The Slatest

Report: Potential Witnesses in the Kavanaugh Investigation Have Been Unable to Reach the FBI

Brett Kavanaugh gestures with his hand as he speaks in front of a microphone at the committee hearing.
Brett Kavanaugh testifies before the Senate Judiciary Committee on Sept. 27.
Michael Reynolds/Getty Images

The New Yorker reported Sunday that several people who have tried to contact the FBI with information about Brett Kavanaugh and his behavior in high school and college have said they were unable to reach FBI agents to give their accounts.

The potential witnesses include an anonymous Yale classmate and Elizabeth Rasor, a former girlfriend of Kavanaugh’s high school friend Mark Judge. Christine Blasey Ford’s lawyer has also said that, as of Sunday, her client has not been contacted by the FBI. “We’ve tried repeatedly to speak with the FBI, but heard nothing back,” she said.

Rasor was quoted in an earlier New Yorker story from September contradicting Judge’s assertion that there was no “rough-housing” with girls during high school. She said Judge had told her about an incident in which he and other boys at Georgetown Prep took turns having sex with the same drunk girl.

But Rasor’s lawyer has said that, despite her client “repeatedly ma[king] clear to the Senate Judiciary Committee and to the F.B.I. that she would like the opportunity to speak to them,” the only response she received were emails confirming her emails had been received and advice from one agent that she try calling an 800-number tip line.

Similarly, an unnamed Yale classmate seeking to corroborate Deborah Ramirez’s account of Kavanaugh exposing himself to her at a party in college has said he repeatedly and unsuccessfully tried to contact the FBI. He told the New Yorker he is certain he heard about the account around the time of the alleged incident, but when he tried to reach the FBI, he was redirected multiple times to different offices and phone numbers until he simply left a tip through an online portal. According to the New Yorker, he had also been in contact with other classmates who wanted to provide information supporting Ramirez’s story.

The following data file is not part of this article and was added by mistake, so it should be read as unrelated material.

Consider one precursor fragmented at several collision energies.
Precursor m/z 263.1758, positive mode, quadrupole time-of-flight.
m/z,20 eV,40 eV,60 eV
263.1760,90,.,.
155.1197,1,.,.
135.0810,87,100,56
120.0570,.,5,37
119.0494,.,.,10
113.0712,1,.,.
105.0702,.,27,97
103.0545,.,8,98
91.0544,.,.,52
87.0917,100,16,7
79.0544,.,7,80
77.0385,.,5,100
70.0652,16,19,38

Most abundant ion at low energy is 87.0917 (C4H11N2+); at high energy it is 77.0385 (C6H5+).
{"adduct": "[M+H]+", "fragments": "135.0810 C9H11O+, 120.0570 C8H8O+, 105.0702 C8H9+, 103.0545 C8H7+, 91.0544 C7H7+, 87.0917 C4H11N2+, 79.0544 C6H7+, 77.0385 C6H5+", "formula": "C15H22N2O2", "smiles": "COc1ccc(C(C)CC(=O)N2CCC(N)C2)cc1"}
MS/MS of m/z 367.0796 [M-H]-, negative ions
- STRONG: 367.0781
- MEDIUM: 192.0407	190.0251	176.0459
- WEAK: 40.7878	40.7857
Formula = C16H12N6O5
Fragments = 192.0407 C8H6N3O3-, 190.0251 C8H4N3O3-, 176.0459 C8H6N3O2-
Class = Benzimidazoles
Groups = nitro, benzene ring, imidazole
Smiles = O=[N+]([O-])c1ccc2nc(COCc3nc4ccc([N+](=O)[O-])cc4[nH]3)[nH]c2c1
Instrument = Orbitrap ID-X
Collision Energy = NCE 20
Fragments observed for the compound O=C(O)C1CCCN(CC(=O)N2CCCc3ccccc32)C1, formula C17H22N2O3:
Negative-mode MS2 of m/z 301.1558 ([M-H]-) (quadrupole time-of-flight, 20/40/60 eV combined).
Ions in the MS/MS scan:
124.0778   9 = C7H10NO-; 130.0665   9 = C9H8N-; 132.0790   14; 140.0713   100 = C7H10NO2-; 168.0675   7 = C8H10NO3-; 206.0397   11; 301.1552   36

On Sunday, a former Yale classmate came forward to challenge Kavanaugh’s depiction of his drinking habits. Charles Ludington, who said Kavanaugh often became belligerently drunk in college, has said he will try to reach the FBI at their field office in Raleigh, North Carolina, on Monday. Ramirez spoke with the FBI on Sunday and gave them a list of potential witnesses, though it’s unclear if the FBI would reach out to any of them.

The report, which comes from Jane Mayer and Ronan Farrow, the same duo behind other major stories about the allegations against Kavanaugh, follows a weekend of confusion about the scope of the FBI background investigation launched by President Trump on Friday. On Saturday, multiple sources reported that the White House had severely limited the scope of the investigation, telling the FBI to interview only four witnesses. The White House later rejected the assertion that they were tightly managing the investigation, arguing they were only following the guidance of the Senate. Some Republicans argued that a limited scope would be appropriate for a background investigation, which is less exhaustive than a criminal investigation, but Senate Democrats demanded the White House provide the committee with a copy of the directive it sent to the FBI.